5 Questions: Angela Conquet

leadership, melbourne
Sam_Ackroyd_Monster Body_11

The incomparable Atlanta Eke, in MONSTER BODY. Co-presented by Next Wave and Dancehouse for the 2012 Festival (19-27 May). Photo: Sam Ackroyd


Angela is the Artistic Director of Dancehouse. She moved from Paris in July 2011 and is now based in Melbourne, Victoria.

1.  You’ve been in Melbourne for over a year now; how have your thoughts on the local arts community shifted from your initial impression?

I’m still discovering its vibrancy and I think this will keep me busy for a long while. When I moved to Melbourne, I was told by the artists themselves that the local arts community was relatively small and it is indeed, compared to some European ones. However, it is very active and more collegial than I would have expected. This year has been very much of a learning curve for me as I realised how many similarities there were in the artists’ needs and wishes when compared to their European peers; and how many differences there are in the way they train or produce work. I still can’t get used to seeing artists who put a tremendous amount of effort and commitment into, very often, self-producing a new work and how easily they move on to the next one. In dance, I believe that the more a work is performed in time, the better it gets – it’s a question of inhabiting the body in the chosen space/time paradigm and it’s like a sedimentation of layers and layers of nuances enriching the work with each exposure. I see many works here which have a huge potential to tour, including internationally and they just go off the radar once the first season is over. It is a shame. One can wonder how the existing production/touring system in Australia impacts on the mentality of the artists and the way they produce and distribute work.

2.  What is missing in the discussion about Australian contemporary dance?

The first thing that springs to my mind is critical writing and discourse on dance. There are not so many dance reviewers and they are often limited to 250 words. Reviews are often descriptive and not analytical and I strongly believe interest can be stirred by discussing ideas explored rather than their narration. It is such a shame to see blogs like Alison Croggon’s disappear. Any art form needs platforms for discussion and debate – it is the only way to cultivate audience’s interest and advance the practice. I also think there should be some sort of travel grant or fellowship for the reviewers to travel the world to see work made elsewhere. It will enable articulation of performances made here to broader contexts and trends and this can only be enriching.

One other thing that I think should be more addressed is how to manage to make a living as an artist. I see a lot of financial strain on the artists’ shoulders and generous money spent on one-off initiatives of all sorts but I wonder how we can contribute to building more sustainable career paths for the  artists, particularly those who have a physical practice – it is tough to go into a studio when one has worked two shifts as a barista…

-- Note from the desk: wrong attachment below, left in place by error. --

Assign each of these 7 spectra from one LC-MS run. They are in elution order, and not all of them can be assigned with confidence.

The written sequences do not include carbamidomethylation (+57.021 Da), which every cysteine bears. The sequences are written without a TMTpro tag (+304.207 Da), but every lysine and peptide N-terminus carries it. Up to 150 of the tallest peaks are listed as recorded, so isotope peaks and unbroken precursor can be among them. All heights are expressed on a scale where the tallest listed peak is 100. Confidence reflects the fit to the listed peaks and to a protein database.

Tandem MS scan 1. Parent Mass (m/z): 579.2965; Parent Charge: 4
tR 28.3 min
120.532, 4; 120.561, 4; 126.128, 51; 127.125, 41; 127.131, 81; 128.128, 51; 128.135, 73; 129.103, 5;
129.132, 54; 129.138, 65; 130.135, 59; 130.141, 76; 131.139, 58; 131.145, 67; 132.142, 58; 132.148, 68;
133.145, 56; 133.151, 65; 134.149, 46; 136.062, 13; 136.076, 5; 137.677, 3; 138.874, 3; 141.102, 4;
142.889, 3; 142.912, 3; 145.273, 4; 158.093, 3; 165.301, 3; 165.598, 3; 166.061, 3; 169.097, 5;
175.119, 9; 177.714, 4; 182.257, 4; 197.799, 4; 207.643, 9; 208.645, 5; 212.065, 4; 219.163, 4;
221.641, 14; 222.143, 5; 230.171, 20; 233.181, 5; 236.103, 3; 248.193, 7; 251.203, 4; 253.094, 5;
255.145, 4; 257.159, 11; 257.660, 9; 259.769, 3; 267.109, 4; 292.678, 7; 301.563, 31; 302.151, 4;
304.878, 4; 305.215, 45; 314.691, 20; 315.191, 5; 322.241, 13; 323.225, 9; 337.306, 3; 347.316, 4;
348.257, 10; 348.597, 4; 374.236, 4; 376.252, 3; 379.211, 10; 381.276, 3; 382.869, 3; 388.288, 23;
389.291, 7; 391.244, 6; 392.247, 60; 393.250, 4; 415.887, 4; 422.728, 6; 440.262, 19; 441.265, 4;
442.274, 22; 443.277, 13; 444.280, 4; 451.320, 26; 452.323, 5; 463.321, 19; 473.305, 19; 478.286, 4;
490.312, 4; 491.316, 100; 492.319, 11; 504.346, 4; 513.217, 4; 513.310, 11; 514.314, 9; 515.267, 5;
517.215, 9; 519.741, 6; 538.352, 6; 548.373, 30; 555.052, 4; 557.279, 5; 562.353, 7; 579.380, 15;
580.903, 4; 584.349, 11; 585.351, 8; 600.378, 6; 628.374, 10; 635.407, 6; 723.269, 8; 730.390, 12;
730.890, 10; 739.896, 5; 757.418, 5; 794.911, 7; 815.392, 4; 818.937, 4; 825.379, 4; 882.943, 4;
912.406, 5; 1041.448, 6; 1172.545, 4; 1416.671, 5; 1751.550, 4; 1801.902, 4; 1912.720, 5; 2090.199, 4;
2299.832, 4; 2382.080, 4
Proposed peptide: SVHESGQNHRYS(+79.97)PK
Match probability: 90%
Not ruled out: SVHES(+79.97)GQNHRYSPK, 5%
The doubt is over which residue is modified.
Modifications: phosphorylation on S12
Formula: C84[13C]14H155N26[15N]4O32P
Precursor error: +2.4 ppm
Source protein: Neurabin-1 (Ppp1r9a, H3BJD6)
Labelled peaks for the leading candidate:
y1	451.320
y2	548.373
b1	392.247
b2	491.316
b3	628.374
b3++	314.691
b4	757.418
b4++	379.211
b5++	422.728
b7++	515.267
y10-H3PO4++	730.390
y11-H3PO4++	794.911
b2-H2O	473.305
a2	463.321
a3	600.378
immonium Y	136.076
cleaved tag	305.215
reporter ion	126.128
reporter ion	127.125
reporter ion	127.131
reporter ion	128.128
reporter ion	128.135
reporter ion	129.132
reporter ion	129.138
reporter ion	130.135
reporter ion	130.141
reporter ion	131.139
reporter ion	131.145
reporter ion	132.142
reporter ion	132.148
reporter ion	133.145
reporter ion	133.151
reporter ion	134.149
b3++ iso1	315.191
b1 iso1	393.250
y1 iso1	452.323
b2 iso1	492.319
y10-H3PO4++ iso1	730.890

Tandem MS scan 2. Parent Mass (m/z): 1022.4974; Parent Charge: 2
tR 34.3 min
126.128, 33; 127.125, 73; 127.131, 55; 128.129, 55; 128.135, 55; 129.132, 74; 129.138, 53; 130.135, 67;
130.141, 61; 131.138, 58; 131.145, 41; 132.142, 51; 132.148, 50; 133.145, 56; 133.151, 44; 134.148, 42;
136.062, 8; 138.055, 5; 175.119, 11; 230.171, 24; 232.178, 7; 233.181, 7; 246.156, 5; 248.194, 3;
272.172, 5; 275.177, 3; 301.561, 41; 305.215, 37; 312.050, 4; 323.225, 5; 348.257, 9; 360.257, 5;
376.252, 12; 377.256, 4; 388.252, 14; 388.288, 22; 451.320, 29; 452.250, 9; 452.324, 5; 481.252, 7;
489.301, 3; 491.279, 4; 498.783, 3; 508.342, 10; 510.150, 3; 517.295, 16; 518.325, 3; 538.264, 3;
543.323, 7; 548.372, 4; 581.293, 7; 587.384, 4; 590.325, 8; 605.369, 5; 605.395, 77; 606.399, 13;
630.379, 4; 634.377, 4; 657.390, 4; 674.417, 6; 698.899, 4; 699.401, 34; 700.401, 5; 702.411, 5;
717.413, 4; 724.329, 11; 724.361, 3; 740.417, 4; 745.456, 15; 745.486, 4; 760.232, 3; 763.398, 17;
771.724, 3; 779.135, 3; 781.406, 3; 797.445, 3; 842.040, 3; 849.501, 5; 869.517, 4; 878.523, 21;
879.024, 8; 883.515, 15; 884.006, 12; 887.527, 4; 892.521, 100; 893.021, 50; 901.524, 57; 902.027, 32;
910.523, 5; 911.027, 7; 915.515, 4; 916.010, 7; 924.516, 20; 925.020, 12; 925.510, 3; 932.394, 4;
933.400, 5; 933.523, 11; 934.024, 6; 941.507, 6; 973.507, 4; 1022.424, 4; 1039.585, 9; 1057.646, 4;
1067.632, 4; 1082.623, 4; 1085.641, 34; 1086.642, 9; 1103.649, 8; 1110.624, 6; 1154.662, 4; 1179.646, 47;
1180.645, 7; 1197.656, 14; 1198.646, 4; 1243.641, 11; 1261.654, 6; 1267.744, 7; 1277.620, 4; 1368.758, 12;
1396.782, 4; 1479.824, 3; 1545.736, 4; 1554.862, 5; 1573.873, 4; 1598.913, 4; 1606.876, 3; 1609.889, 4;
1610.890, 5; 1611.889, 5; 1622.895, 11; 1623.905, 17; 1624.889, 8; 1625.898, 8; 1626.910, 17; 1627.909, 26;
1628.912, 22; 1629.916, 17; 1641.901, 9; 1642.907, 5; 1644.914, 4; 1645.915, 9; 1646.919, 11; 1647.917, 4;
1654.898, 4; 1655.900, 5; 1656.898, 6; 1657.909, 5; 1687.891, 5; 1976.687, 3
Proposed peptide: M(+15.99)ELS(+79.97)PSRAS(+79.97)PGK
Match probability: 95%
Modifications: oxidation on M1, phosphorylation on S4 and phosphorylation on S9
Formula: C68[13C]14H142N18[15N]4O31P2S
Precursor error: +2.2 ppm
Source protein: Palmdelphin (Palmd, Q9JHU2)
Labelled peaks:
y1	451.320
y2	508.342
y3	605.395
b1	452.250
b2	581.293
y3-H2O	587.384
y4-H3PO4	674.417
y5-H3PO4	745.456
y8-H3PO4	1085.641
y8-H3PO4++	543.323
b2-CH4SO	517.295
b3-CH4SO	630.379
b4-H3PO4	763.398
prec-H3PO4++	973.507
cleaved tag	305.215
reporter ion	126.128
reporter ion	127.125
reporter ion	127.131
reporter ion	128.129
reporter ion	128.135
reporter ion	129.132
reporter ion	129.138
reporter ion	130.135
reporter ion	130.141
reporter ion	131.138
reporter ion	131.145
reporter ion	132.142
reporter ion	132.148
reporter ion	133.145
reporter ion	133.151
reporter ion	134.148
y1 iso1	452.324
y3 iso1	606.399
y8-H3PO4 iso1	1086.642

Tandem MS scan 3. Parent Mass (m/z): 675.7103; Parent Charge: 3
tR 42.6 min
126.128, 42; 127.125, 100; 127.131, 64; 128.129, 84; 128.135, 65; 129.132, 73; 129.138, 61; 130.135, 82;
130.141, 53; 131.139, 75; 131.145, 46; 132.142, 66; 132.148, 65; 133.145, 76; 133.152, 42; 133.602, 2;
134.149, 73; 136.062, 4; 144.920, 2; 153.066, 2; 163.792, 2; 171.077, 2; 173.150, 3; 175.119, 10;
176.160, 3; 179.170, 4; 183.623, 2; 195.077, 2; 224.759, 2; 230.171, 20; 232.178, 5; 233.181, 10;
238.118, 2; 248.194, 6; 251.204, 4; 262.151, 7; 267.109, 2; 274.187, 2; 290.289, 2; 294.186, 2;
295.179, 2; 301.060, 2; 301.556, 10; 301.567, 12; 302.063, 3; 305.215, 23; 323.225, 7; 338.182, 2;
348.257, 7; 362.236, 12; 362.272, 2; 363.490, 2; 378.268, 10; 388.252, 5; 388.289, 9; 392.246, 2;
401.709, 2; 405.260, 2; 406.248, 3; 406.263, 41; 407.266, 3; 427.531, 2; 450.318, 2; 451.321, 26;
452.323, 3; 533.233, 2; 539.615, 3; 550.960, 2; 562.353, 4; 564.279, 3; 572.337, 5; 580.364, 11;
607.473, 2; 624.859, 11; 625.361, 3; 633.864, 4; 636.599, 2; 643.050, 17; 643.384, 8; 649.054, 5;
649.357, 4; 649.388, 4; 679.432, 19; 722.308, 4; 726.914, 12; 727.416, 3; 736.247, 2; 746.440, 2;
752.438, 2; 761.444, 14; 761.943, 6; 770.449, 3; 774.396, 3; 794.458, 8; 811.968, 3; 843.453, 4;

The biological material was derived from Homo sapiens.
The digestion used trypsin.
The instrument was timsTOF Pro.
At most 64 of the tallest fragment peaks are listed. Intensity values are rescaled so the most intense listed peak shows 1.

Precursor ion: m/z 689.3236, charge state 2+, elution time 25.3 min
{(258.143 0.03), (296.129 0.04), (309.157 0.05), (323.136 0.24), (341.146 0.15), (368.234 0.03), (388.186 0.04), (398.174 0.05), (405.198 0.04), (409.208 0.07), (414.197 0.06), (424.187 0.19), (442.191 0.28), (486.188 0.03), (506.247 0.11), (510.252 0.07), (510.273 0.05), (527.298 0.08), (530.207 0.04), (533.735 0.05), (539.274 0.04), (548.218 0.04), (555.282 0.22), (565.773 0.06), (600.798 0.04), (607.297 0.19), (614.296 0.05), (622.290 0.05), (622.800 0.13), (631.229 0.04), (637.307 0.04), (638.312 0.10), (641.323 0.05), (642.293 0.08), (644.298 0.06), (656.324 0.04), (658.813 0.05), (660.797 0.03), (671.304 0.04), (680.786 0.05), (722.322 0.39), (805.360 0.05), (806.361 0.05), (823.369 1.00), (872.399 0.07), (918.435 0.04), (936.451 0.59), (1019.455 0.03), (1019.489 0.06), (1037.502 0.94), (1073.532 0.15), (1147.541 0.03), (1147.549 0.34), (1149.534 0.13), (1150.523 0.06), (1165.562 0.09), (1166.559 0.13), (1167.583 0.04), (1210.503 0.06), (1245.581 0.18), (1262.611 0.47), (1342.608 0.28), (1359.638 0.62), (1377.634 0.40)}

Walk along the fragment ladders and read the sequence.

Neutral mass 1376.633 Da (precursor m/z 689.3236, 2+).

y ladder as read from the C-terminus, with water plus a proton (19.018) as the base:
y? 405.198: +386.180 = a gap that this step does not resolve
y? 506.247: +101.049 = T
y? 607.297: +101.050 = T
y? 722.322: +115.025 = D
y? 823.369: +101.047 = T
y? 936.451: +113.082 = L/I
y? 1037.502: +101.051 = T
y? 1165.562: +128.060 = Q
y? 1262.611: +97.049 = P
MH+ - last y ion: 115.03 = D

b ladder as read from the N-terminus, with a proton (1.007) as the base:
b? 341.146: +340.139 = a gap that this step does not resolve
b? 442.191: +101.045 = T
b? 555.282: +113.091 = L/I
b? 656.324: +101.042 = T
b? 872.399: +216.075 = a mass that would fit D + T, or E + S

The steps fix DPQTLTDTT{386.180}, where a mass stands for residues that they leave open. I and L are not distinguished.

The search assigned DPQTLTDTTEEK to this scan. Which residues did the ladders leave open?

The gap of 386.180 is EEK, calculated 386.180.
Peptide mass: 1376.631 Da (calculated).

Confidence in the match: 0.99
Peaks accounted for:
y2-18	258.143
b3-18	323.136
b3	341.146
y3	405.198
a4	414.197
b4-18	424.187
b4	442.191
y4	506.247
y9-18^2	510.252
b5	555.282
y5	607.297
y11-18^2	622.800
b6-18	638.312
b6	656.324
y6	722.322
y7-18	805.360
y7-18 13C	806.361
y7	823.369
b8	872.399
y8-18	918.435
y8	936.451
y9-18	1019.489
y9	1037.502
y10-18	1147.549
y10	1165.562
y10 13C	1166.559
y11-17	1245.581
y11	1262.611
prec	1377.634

3. Tell us about an image from a work that haunts you, that you’d love to see again for the first time.

There are many, hard to pick only one. I would give anything to see Pina’s Café Muller or at least Dominique Mercy in Bandoneon. This image, when he is crossing the stage wearing a ballerina’s tutu and every now and then stopping to do some pliés, there is something so powerful there and yet so heartbreaking… I would love to see again Keersmaeker’s Rosas danst Rosas. I will never forget how speechless I was after I saw for the first time Cindy Van Acker’s work (recently presented at Dancehouse) – one of those moments when you really feel it will deeply affect you but you don’t know yet how.  On a more conventional note, Maia Plisetskaya in Bejart’s Bolero, which, I am pretty sure, was the first dance show I saw – I was perhaps 4 or 5 only. I like first times but I also like to see the same work over and over again – my personal record is Raimund Hoghe’s Swan Lac, I must have seen it 5 or 6 times.

4.  How do you say ‘no’ to an artist you can’t program?

Very simply and honestly. It’ probably what made my reputation in Europe and I had to say no quite a lot – most often because there wasn’t the budget to present all the artists I was interested in. Artists are sometimes not aware that presenters are not as free as they would like to be. If I am not interested in the work, I always try to offer constructive feedback and encourage them to see other presenters.

5. What do you think of the National Cultural Policy, as we currently understand it?

I think it is a very timely initiative. It is essential for every country to have a National Cultural Policy – it sets a framework and with the framework comes the value recognised in the role of arts and culture. It can bring arts and culture even more into people’s lives and at a level that arts operators will never manage by themselves. I have the impression the sector was widely consulted before and during the process. It is essential politicians, economists and the arts industry people work hand in hand in conceiving it.  In Europe, there are some quite successful National Policies examples, some relatively dated now, but which at that time, set trends and prompted political choices which are still bearing their fruits today. I hope it will be the case with this one.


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